Call center technology and infrastructure are another set of necessary headaches to take on. For this, you need to hire a reliable IT team that’s experienced in call center technologies.
Your front desk and whoever answers your phone are your brand ambassadors. Patients, pharmacies and everyone else experiences your brand through their experience with your front desk. How are you going to ensure that the experience is consistent?
You are going to need a QA (quality assurance) process for this. To be able to handle QA, you are going to need to hire experienced QA folks. Do you, yourself, have the experience in managing QA teams?
A majority of each patient call is spent on gathering demographics and patient insurance information. Payers and their plans have become increasingly complex – your front desk needs to ensure that the patient visit will get reimbursed. That alone is a good 10 mins spent on the phone per patient that called in for an appointment.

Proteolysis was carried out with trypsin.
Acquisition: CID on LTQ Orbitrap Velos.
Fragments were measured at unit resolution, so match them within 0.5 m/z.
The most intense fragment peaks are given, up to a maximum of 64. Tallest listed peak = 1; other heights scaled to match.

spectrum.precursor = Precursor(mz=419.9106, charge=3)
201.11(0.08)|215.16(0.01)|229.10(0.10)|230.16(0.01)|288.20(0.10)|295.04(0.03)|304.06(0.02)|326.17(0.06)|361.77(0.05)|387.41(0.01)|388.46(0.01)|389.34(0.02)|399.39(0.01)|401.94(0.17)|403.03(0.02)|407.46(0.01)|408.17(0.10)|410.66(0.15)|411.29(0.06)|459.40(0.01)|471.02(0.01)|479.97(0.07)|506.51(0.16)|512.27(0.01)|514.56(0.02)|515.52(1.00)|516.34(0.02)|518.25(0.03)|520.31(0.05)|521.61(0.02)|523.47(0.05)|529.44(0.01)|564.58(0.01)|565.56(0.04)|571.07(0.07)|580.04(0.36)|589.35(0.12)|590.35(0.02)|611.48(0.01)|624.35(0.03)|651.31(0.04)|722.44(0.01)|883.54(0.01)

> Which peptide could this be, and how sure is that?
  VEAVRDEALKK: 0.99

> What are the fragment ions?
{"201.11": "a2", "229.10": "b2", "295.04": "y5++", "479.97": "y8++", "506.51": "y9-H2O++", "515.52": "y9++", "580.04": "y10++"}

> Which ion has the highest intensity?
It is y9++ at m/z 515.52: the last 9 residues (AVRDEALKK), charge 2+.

Based on where you practice, your no-show rates could very well be as high as 35%. Those 10 mins spent on each incoming appointment request call, could very well be a complete waste. This means that you are going to have to constantly overbook patients by at least 30%).
Will your front desk be handling appointment reminders, recalling patients that are no shows or have fallen out of care? It rarely happens.
Centralized healthcare call centers – a necessity
At some point in time, call centers used to be a luxury afforded only to larger hospitals. These days – it is a necessity. It’s a whole different business altogether. A business that you, as a provider, never signed up for.